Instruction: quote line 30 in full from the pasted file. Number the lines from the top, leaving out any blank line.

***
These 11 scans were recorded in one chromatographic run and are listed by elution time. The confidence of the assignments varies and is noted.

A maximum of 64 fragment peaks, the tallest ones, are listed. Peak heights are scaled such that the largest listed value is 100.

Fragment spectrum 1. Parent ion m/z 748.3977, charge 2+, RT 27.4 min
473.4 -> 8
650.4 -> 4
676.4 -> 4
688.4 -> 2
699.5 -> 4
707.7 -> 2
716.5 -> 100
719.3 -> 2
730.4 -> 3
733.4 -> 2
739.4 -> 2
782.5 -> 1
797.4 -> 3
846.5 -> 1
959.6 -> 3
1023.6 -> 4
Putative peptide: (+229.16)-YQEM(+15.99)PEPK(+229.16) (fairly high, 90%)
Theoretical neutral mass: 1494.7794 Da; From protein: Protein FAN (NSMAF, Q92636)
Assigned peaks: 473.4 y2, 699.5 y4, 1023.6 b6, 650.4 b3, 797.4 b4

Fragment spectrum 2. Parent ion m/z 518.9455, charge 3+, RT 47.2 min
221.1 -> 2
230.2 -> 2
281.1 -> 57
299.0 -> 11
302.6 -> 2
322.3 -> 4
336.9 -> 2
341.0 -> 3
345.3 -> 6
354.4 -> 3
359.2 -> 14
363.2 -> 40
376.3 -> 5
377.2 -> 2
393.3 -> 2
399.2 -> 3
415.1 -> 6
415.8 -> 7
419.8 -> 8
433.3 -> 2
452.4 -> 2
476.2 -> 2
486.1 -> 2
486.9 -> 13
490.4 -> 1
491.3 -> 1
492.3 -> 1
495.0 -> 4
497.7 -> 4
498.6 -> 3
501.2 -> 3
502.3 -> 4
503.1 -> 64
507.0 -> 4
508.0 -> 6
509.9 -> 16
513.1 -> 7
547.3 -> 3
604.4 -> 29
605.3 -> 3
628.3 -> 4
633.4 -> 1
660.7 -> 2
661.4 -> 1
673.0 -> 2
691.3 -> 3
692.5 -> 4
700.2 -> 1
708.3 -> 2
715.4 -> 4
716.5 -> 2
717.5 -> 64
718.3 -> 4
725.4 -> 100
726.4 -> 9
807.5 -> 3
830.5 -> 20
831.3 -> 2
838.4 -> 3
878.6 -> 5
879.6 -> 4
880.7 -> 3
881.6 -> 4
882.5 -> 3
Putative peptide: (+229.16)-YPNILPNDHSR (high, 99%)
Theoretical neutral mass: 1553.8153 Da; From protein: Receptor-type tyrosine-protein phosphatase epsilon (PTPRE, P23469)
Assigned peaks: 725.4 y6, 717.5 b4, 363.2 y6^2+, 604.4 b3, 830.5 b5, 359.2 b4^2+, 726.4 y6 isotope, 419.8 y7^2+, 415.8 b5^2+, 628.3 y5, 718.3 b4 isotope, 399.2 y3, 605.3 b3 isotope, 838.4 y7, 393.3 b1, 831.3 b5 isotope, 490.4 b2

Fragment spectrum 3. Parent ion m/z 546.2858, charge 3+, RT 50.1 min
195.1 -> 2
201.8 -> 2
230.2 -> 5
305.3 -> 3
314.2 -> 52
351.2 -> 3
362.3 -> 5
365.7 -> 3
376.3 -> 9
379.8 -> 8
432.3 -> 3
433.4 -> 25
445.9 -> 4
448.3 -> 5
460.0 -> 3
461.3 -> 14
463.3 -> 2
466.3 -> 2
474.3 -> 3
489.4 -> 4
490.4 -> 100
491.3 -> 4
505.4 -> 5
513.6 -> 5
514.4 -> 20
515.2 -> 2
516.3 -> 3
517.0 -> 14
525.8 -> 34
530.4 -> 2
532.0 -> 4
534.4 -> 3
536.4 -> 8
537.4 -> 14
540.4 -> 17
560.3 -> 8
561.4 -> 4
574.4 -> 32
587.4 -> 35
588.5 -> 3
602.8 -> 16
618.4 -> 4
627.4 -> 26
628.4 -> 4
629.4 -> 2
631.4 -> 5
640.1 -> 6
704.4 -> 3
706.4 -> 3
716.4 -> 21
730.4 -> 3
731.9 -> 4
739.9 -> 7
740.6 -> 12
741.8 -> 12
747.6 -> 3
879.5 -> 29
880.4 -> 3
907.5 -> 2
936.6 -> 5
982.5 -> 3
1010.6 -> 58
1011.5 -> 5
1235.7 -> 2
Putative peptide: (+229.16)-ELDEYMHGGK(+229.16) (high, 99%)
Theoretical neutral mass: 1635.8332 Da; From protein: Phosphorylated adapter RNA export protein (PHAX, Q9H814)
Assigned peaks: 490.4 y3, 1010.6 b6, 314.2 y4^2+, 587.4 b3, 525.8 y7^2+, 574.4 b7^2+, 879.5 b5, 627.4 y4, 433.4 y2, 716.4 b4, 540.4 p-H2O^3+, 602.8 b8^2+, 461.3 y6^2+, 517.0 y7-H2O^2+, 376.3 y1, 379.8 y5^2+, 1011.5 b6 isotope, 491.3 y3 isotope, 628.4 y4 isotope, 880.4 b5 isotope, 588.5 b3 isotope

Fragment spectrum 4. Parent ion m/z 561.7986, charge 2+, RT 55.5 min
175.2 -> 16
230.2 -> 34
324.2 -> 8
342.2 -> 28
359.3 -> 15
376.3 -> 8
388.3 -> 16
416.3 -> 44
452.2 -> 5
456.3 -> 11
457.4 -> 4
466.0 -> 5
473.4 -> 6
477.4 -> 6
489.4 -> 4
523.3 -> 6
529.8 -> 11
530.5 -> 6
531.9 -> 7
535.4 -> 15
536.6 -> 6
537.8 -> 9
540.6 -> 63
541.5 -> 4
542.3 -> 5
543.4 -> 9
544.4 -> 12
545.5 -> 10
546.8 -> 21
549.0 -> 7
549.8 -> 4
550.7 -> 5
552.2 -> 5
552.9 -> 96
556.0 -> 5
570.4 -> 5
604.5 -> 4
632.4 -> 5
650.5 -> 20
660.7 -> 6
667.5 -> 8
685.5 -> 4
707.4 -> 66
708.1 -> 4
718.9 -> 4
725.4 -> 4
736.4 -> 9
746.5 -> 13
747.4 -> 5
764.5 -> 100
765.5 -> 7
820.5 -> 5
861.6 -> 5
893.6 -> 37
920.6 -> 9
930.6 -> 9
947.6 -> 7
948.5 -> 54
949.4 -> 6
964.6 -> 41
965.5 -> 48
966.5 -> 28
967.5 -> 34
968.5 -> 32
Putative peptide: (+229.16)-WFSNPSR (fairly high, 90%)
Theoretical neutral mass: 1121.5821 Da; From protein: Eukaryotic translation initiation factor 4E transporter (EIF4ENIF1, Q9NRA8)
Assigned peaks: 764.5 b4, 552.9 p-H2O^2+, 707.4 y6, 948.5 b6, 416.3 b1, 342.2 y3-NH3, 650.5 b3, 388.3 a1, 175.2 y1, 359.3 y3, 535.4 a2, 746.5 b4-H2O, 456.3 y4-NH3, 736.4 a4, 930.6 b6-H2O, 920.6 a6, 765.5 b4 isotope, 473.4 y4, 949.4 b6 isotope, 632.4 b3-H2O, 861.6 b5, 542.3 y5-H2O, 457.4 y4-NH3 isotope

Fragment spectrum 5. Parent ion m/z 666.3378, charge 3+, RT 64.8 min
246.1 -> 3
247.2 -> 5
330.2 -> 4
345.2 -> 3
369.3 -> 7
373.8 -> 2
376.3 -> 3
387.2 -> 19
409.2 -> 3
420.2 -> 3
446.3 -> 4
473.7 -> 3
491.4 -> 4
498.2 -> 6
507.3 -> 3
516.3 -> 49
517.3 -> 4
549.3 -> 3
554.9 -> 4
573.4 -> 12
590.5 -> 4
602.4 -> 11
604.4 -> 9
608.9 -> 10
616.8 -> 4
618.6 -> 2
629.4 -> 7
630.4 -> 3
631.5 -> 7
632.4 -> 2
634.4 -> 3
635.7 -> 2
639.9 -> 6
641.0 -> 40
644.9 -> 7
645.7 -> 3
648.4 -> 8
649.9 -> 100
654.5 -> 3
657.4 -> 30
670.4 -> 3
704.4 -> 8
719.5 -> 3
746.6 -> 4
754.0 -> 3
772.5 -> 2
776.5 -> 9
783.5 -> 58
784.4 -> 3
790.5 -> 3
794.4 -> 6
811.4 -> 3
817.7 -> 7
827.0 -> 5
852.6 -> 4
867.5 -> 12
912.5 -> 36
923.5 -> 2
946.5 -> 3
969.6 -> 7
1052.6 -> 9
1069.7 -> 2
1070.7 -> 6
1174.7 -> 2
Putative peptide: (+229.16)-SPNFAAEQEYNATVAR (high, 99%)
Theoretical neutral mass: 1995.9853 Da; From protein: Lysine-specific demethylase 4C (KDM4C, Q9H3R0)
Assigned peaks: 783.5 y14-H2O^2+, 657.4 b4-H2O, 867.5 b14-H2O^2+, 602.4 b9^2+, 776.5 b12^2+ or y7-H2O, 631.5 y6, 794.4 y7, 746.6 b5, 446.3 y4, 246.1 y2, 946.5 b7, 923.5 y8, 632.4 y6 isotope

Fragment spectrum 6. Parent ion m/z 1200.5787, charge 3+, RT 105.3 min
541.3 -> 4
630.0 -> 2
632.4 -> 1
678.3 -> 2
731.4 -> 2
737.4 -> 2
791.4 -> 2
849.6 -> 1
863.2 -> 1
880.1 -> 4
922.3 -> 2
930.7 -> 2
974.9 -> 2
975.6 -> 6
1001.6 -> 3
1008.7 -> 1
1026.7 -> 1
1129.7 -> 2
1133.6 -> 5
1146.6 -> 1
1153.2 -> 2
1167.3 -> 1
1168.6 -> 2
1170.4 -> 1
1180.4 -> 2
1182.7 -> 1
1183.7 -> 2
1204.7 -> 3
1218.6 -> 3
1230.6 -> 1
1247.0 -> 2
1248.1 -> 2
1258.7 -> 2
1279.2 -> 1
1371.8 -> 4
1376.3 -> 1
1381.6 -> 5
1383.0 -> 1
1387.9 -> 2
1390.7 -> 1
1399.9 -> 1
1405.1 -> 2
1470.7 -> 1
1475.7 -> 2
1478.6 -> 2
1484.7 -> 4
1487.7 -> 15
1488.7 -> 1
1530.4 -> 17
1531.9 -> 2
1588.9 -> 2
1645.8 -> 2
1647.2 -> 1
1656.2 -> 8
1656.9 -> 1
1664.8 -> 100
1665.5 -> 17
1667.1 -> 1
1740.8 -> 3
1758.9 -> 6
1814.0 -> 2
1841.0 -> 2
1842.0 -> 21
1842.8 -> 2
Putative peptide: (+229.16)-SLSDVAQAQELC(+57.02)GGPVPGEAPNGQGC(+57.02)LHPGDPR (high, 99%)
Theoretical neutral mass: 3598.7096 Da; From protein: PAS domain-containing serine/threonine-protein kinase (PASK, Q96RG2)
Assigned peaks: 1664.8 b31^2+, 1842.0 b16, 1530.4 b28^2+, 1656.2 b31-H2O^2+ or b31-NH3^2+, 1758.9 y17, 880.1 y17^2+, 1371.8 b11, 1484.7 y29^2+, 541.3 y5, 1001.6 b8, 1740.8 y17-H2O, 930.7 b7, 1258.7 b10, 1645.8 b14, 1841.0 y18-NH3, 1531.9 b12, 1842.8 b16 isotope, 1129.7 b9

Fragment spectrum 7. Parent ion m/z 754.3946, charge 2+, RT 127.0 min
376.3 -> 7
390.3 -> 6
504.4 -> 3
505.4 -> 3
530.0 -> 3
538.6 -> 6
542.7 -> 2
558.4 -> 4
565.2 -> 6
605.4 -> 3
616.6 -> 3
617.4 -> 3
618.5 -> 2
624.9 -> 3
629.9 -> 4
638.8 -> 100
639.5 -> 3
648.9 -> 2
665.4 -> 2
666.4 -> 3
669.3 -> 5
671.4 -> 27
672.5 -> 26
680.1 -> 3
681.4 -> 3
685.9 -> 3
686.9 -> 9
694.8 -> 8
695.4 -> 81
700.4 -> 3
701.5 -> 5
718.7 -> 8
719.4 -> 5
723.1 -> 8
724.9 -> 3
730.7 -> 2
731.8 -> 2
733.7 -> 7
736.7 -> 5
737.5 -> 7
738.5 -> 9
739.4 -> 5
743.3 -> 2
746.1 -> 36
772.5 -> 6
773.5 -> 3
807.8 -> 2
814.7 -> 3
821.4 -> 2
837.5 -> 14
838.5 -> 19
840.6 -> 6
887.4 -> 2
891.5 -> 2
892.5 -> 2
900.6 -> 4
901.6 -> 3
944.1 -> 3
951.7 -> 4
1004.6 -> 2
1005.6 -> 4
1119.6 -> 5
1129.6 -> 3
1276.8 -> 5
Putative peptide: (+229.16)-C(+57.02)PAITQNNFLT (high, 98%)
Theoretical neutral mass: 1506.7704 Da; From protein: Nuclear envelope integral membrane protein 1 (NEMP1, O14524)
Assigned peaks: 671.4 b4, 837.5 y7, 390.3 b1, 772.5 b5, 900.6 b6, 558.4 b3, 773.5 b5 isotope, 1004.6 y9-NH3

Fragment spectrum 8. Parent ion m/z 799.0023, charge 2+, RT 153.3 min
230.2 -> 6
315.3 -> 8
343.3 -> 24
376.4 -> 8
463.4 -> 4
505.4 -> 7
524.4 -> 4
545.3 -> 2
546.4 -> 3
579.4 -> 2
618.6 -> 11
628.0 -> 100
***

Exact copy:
336.9 -> 2